To evaluate the potential blocking of the RES during lipid administration, burned guinea pigs were parenterally fed isocaloric, isonitrogenous diets for three days in which 50% or 75% of the non-protein calories were administered as a long chain triglyceride (LCT), medium chain triglyceride emulsion (MCT) or the synthetic triglyceride (Captex 810 B) described above. The guinea pigs received a total of 300 Kcals/kg body weight·day, and 12.5 g amino acid/kg body weight·day for three days following a 25% full-thickness burn. The diets were intravenously administered through a central venous catheter and differed only in the source of lipid administered as well as the ratio of lipid to glucose non-protein calories. On the last day, the uptake of 59 Fe-Pseudomonas aeruginosa by the RES was measured. 1×106 bacteria/gram of body weight were incubated for 48 hours with 50-100 μU of 59 Fe-citrate. The radiolabeled bacteria were washed and intravenously injected into the guinea pigs to produce an initial blood bacteremia of 1×107 c.f.u./ml of blood. After 60 minutes, the guinea pigs were exsanguinated and the quantity of radiolabeled bacteria sequestered on the organs of the reticuloendothelial system were determined. The results obtained comparing the LCT with the MCT are shown in Table 8. The results obtained comparing the LCT with the Captex 810 b are shown in Table 9.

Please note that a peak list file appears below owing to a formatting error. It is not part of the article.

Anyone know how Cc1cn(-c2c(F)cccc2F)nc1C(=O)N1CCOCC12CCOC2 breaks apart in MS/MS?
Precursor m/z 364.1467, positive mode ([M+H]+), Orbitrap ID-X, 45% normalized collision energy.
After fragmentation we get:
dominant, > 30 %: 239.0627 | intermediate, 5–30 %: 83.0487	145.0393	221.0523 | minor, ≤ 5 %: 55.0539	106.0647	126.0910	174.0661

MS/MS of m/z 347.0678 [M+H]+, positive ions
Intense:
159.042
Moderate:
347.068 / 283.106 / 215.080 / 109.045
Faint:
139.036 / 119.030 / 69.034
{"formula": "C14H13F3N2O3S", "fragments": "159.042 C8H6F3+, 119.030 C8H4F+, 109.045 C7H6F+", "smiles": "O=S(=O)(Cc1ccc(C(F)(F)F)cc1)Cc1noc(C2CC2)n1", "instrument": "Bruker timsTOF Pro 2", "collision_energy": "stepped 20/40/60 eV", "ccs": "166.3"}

TABLE 8______________________________________(LCT vs. MCT)(% 75% LipidUptake) 50% Lipid Un-X ± Unburned Burned Burned burned Burned BurnedS.D. LCT LCT MCT LCT LCT MCT______________________________________Liver 46.5 ± 47.5 ± 44.0 ± 45.2 ± 28.0 ± 43.5 ± 2.8 4.6 6.4 5.2 7.7* 6.2Lung 1.9 ± 1.6 ± 2.0 ± 2.5 ± 6.8 ± 2.4 ± 0.5 0.2 0.6 0.9 5.9* 0.7______________________________________ *p < 0.05 vs MCT.
These results suggest that high Lipid administration as LCT following a thermal injury reduce the uptake of bacteria in the liver and increase localization of bacteria in the lungs. These defects are not seen when the source of Lipid is MCT. Previous studies with LCT in hypocaloric regimens have shown similar defects in the RES when only Lipid was administered. It can be concluded that RES function is dependent not solely on the quantity of Lipid administered but also the type of Lipid infused.
TABLE 9______________________________________(LCT vs. Synthetic triglyceride - [SYN.T.])(% 75% LipidUptake) 50% Lipid Un-X ± Unburned Burned Burned burned Burned BurnedS.D. LCT LCT SYN.T. LCT LCT SYN.T.______________________________________Liver 46.5 ± 47.5 ± 44.0 ± 45.2 ± 28.0 ± 41.5 ± 2.8 4.6 6.4 5.2 7.7* 3.9Lung 1.9 ± 1.6 ± 2.0 ± 2.5 ± 6.8 ± 2.79 ± 0.5 0.2 0.6 0.9 5.9* 1.4______________________________________ *p < 0.05 vs MCT.
Although both the MCT and the SYN.T. (structured lipid) could be administered in amounts greater than 60% of the caloric requirements of the hypercatabolic guinea pigs, it was found that the use of the MCT at the 75% caloric level resulted in a significantly higher rate of complications and mortality than the SYN.T. given at the same 75% level, or the LCT or Dextroxe combinations in protein-depleted guinea pigs. These results are summarized in Table 10.